Carl Paladino may calm down during his maverick campaign for governor of New York.
But not today.
"Sheldon Silver is a criminal!" Paladino said at a Midtown breakfast sponsored by Crain's NY Business. Repeating it for emphasis, the Republican candidate described Assembly Speaker Silver's work at a personal injury law firm as a conflict of interest.
"He's stalled tort reform and other reforms so he can make his million dollars a year without disclosing who his clients are," said Paladino about Silver.
"Sheldon Silver is not a criminal, he's a decent person," slammed back former Mayor Ed Koch as he endorsed Paladino's opponent later Tuesday. "It's an outrage that Paladino would say that and I denounce it."
"Many people are energized by Paladino's frustration," said Dick Dadey, executive director of the non-partisan Citizens Union. "But if he doesn't go to Albany prepared to work with legislative leaders, he won't be able to get anything done."
"New Yorkers don't want somebody to commiserate with, leadership is not about who yells the loudest," said Democratic candidate Andrew Cuomo, "they want someone who can fix problems in Albany. I'm outraged because I know how good government can be. You have to restore the trust," added Cuomo.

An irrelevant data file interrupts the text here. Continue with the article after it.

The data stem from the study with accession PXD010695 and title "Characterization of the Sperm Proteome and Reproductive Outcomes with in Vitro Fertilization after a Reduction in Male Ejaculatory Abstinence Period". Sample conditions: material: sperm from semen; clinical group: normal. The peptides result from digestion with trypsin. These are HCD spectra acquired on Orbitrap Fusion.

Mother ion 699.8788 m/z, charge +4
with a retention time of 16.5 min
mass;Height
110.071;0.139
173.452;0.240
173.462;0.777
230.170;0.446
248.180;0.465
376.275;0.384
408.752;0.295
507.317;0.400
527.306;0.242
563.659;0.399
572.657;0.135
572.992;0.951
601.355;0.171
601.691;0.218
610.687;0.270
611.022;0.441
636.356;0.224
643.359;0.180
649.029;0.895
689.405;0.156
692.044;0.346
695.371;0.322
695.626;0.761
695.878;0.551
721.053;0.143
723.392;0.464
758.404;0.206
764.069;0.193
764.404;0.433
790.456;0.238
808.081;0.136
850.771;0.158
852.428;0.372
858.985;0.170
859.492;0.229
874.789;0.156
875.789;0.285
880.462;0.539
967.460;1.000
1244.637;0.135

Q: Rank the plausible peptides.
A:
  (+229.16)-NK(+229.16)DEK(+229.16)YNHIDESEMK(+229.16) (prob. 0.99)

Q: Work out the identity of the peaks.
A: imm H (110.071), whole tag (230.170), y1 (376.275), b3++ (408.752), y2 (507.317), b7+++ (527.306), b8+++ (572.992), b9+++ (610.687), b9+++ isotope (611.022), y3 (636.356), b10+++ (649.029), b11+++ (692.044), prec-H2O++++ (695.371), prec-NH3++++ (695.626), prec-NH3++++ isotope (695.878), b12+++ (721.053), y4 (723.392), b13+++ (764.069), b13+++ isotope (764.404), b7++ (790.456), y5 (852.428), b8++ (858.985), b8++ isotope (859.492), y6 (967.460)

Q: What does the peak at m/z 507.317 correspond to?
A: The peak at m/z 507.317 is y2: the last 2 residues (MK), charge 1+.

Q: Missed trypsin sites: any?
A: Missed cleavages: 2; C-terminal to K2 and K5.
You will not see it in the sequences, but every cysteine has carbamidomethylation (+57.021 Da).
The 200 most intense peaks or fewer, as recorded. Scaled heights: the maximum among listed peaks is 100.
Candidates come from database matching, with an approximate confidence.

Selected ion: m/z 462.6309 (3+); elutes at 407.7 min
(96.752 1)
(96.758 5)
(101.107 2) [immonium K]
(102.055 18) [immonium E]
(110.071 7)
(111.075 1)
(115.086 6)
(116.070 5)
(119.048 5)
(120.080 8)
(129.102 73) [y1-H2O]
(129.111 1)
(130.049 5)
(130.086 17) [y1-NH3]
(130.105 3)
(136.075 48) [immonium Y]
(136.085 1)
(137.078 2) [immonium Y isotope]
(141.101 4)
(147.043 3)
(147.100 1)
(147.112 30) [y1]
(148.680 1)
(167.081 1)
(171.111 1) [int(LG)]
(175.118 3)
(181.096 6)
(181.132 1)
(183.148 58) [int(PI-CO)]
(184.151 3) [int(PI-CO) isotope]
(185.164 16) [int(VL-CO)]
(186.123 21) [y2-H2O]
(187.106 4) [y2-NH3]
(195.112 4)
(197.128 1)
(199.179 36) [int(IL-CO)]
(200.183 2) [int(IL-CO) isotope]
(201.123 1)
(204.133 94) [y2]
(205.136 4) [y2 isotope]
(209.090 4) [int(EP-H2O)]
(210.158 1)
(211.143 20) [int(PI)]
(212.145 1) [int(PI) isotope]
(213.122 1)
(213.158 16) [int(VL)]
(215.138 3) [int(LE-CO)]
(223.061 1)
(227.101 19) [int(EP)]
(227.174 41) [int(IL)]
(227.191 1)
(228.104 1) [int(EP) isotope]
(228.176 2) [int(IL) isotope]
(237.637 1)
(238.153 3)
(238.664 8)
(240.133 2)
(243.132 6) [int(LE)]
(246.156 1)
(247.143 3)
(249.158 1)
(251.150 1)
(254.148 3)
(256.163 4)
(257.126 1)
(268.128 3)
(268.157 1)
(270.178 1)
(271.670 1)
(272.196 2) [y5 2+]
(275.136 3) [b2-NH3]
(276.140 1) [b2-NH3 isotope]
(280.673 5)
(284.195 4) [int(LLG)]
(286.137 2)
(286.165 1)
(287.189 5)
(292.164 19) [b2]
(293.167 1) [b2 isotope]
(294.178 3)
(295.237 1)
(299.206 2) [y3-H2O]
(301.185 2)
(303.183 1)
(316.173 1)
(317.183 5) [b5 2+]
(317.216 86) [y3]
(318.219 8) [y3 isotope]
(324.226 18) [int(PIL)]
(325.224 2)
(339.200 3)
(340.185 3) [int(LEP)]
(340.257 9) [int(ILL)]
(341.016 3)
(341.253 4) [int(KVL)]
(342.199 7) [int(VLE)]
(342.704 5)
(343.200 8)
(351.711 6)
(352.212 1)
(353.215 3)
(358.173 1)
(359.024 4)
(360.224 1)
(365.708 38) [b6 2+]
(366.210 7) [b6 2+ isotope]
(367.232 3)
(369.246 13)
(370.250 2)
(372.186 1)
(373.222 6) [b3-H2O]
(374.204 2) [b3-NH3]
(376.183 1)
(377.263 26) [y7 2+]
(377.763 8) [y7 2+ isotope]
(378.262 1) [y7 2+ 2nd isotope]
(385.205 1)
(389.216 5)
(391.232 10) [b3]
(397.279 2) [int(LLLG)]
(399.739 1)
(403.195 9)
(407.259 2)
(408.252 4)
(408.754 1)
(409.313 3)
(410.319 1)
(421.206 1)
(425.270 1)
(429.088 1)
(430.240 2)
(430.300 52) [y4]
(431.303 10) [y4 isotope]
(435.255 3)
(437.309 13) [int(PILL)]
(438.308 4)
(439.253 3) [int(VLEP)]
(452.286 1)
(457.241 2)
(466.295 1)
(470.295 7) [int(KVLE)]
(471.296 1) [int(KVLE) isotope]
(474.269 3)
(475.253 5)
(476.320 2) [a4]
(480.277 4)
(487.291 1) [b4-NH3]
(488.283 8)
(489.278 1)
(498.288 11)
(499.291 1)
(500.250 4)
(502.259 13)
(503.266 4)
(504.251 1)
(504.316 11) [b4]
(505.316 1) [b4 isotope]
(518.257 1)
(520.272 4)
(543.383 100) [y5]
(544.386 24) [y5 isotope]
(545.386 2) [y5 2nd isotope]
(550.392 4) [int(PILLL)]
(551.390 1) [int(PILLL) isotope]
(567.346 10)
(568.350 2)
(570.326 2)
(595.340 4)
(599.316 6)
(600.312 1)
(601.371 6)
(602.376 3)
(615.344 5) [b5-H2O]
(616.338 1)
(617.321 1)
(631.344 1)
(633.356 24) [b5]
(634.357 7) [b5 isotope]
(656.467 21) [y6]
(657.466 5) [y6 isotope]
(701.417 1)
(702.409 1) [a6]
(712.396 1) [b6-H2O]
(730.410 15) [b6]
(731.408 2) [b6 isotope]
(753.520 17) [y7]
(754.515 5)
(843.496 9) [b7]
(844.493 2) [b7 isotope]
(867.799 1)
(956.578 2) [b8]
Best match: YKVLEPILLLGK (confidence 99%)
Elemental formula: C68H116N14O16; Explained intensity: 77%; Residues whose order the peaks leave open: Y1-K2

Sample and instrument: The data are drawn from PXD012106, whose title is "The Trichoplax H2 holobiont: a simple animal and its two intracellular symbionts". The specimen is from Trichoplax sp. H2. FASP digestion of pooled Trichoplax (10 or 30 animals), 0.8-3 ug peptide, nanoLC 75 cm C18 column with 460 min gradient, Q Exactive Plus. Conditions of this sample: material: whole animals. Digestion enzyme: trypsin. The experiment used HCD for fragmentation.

At the breakfast forum, Paladino was asked where the anger comes from in a man who's amassed a $150 million fortune. "New York's government is the most bloated on the face of the earth and I'm going to fix it," responded the Republican candidate.
Paladino repeated a pledge to serve just four years if elected, freeing himself to make tough choices without having to fundraise or campaign ever again. He said he would "take the MTA apart piece by piece" and fire its relatively new CEO Jay Walder.
He said he would not sign a same-sex marriage bill if passed by legislators, but would "enforce the law" if voters ratified same sex marriage by referendum.
Paladino restated a promise to cut taxes by 10 percent and to cut State spending by $10-12 billion, an amount Dick Dadey of the watchdog group said would "devastate services."
Displaying what's come to be trademark brashness, Paladino insisted that he'd get an on-time balanced budget (New York's has been chronically late) or "with the exception of public safety services I'll shut down the government. Google me--I don't bluff," he concluded.
"He was refreshing," said a Bronx chief executive in the Paladino audience, who identified himself as an undecided voter.
"He didn't alienate me, let's put it that way," said a Manhattan realtor after the forum.